Mozilla Firefox is set to offer users a way to opt out of getting their browsing habits tracked by advertisers. But its method of using web site headers, essentially broadcasting an opt-out is not the only one on offer.

The Federal Trade Commission, lawmakers in Washington D.C., privacy advocates and web browsing companies have all tried to figure out the proper way to prevent people's data from being mined and sold to third parties for advertising purposes.

The FTC proposed the Do Not Track list, a piece of software installed on a browser. People could opt out of tracking, by sending the Do Not Track header to a site. It is similar to the solution Mozilla just proposed for its next version of Firefox. The difference is that it wouldn't work on sites that aren't on a blacklist.

Mozilla said its feature would allow users to set a browser preference that will broadcast their desire to opt-out of third party, behavior-based tracking. It would do this via a Do Not Track HTTP header with every click or page view in Firefox. When the feature is enabled and users turn it on, web sites will be told by Firefox that a user would like to opt-out of [online behavioral advertising]. We believe the header-based approach has the potential to be better for the web in the long run because it is a clearer and more universal opt-out mechanism than cookies or blacklists, said Alex Fowler, Mozilla's technology and privacy officer, in an emailed statement.

Browser add-on developer Brian Kennish said he doesn't see it as an ideal solution. Kennish is a firm believer in opt in, which is why he developed Disconnect for Google Chrome.

Disconnect disables tracking by third parties and depersonalizes search. Kennish said it has the ability to show users in real time what is being blocked. He said if a user goes to a page with third party resources, the software can still show what is being blocked from there. The add-on also has the ability unblock certain services and maintain usability.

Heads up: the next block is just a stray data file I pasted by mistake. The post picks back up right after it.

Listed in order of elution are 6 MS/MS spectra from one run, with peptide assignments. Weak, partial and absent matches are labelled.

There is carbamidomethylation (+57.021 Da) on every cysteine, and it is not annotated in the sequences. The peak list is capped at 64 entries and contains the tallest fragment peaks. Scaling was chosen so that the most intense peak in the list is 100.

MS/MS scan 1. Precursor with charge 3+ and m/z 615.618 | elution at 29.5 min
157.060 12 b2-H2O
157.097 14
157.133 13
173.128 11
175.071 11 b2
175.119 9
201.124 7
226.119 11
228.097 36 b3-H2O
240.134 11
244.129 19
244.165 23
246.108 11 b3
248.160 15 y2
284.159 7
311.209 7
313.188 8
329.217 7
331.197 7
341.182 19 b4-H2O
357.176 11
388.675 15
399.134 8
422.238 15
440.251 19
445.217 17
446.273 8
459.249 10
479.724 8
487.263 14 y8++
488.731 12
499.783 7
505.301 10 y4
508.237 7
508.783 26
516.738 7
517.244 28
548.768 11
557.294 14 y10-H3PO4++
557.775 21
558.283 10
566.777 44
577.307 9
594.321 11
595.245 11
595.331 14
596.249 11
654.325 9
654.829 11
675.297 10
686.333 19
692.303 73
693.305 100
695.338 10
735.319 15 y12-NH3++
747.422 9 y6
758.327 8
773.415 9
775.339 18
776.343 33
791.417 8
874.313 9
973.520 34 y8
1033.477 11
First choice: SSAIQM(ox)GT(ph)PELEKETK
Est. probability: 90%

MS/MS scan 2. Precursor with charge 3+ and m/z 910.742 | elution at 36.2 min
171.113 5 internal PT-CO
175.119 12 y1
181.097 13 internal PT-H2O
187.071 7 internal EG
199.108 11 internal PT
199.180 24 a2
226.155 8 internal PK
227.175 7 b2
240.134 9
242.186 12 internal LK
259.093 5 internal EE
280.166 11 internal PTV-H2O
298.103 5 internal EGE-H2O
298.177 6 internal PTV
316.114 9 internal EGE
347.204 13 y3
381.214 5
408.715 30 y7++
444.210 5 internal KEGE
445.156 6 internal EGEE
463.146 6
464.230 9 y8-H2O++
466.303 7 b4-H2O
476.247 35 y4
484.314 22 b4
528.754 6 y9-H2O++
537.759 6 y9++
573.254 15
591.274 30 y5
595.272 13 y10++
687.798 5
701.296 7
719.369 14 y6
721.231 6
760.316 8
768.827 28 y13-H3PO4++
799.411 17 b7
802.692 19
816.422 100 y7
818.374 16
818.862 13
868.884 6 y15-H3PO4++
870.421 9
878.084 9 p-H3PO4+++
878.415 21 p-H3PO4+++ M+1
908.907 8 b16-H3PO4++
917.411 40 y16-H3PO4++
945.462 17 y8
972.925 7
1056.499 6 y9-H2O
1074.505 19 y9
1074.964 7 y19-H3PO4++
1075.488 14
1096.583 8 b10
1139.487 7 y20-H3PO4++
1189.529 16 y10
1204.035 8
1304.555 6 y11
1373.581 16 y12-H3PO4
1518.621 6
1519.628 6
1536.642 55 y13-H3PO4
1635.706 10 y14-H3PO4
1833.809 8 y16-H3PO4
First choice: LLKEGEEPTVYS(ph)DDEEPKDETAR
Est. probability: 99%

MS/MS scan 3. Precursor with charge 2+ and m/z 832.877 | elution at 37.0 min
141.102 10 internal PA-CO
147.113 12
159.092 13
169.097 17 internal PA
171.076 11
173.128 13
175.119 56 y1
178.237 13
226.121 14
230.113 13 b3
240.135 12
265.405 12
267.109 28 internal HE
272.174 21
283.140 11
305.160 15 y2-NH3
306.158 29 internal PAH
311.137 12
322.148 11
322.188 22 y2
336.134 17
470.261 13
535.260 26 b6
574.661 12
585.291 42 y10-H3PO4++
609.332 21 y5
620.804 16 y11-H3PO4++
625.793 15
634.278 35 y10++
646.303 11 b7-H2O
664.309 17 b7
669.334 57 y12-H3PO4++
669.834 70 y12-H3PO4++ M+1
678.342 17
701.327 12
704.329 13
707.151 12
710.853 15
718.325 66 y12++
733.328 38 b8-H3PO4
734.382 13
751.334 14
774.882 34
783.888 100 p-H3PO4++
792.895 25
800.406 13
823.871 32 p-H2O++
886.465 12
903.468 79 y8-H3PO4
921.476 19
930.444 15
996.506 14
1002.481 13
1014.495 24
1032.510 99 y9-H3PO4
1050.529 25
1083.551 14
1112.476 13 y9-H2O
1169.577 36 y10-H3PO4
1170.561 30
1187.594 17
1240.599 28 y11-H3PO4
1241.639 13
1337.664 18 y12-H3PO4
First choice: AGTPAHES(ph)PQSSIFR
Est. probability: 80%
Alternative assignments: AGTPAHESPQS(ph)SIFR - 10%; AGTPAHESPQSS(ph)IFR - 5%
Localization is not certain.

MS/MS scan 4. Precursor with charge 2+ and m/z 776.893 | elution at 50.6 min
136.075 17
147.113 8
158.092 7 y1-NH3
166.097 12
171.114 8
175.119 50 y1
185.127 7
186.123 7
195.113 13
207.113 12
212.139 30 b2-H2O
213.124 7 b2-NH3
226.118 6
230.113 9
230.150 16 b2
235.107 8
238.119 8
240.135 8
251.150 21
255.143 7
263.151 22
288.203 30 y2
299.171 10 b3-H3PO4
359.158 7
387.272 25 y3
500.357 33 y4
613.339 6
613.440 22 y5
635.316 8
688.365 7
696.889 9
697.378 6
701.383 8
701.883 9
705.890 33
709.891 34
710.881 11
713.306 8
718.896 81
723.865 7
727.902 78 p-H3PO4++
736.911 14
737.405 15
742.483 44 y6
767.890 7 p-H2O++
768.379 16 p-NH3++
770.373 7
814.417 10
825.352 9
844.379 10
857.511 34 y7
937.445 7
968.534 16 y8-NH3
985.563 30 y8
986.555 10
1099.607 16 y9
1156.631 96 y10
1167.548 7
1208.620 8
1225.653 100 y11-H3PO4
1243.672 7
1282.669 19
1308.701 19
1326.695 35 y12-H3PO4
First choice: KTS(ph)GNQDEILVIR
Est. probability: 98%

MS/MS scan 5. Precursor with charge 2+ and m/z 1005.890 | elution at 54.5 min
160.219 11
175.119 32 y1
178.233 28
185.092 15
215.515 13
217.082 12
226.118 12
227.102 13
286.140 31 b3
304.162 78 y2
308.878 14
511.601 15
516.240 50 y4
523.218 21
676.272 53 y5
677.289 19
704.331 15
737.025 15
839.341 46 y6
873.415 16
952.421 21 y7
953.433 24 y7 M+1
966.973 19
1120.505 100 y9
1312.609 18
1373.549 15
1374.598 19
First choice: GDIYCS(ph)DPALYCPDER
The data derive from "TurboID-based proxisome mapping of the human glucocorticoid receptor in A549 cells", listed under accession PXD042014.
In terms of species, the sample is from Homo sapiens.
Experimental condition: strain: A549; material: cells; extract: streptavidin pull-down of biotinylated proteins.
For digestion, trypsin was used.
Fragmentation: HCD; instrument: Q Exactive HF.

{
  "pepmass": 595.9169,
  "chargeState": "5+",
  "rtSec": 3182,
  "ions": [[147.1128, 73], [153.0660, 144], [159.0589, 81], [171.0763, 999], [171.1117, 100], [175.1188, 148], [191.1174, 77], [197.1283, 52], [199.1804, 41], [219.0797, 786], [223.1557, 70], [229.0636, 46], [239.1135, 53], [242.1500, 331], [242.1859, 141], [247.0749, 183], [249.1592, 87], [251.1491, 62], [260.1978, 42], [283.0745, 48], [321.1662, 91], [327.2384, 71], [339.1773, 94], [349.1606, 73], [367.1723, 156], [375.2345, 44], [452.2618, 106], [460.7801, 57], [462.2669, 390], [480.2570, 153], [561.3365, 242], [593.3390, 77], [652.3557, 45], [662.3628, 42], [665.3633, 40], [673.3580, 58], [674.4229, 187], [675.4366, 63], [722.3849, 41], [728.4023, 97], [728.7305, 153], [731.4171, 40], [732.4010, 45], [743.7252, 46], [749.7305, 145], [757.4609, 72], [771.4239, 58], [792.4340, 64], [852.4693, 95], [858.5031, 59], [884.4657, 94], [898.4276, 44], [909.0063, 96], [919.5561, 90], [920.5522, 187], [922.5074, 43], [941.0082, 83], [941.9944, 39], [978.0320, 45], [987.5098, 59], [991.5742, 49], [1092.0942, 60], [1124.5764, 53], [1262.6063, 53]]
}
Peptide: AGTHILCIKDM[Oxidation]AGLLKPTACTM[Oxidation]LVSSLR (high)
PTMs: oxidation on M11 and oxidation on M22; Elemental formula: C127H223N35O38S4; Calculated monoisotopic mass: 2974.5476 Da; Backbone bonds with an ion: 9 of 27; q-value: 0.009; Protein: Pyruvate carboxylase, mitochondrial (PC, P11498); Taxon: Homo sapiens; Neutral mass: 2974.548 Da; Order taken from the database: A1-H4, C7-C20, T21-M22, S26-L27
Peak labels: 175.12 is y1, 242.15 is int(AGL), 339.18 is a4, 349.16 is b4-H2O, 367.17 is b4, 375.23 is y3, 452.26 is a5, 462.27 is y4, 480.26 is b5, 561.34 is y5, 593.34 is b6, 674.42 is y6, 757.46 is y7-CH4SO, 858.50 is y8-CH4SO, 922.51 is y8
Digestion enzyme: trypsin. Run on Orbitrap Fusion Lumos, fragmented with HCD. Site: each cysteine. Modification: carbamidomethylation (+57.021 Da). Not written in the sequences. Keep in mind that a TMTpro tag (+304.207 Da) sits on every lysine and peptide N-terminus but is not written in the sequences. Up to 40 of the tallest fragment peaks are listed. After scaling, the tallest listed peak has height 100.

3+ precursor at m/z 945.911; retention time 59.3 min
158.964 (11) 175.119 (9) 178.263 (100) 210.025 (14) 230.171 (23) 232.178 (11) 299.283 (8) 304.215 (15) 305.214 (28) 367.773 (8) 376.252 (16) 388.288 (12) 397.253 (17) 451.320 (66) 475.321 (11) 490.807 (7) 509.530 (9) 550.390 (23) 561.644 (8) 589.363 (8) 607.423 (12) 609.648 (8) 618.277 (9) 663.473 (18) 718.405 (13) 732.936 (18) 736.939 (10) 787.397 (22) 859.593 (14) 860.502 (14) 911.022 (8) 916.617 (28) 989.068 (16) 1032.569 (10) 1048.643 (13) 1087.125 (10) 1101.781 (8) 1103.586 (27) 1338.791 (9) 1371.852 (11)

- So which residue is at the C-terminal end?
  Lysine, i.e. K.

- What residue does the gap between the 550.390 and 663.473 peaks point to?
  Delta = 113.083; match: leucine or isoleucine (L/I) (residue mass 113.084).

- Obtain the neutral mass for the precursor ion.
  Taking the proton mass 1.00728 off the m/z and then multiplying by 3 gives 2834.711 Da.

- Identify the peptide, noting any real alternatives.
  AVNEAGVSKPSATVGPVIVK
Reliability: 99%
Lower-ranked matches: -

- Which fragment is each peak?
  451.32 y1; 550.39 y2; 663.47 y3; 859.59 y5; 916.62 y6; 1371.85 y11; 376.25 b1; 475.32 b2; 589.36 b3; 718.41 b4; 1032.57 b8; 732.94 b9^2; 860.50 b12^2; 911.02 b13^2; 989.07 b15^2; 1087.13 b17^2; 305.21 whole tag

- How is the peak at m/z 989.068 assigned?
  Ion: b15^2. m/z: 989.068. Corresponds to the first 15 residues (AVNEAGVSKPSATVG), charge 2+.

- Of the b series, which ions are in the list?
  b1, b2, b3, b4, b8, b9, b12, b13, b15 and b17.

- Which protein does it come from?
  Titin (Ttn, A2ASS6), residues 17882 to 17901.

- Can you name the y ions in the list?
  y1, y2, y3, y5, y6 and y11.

I think online tracking should be opt in, Kennish said. That's what I'm hoping to do with this project, create a butterfly effect going on in the government and in browser circles, and show that there's a better way for this to be implemented, than a 'Do Not Track' registry.

Encrypt Stick also offers software that can block third party data tracking. The Vancouver-based company says its Encrypt Stick 5.0 Private Browser, available on a USB drive, leaves behind no cookies or any trail of where a user has been on the web.      

Terry Johnston, head of media relations at Encrypt Stick, said, If someone is traveling and needs to log into Facebook from a Wi-Fi internet café, this reduces their vulnerability.

Encrypt Stick includes a key logging protected virtual keyboard, said Johnston. This keyboard is set to various levels of security, the highest of which scrambles a letter or number anytime it gets entered. This works against key loggers, who use screen capturing to see what a person is typing.

Mozilla's Firefox isn't the only browser to propose an anti-tracking feature. Microsoft announced in December a new opt-in Tracking Protection will be featured in the next version of Internet Explorer.

We believe that the combination of consumer opt-in, an open platform for publishing of Tracking Protection Lists, and the underlying technology mechanism for Tracking Protection offer new options and a good balance between empowering consumers and online industry needs, the company said in a blog post.

The opt-in technology will allow users to control what third-party site content can track them when they're online. It will contain a Tracking Protection List, which will have web addresses that browsers will visit only if the consumer visits them directly by clicking on a link or typing his or her address.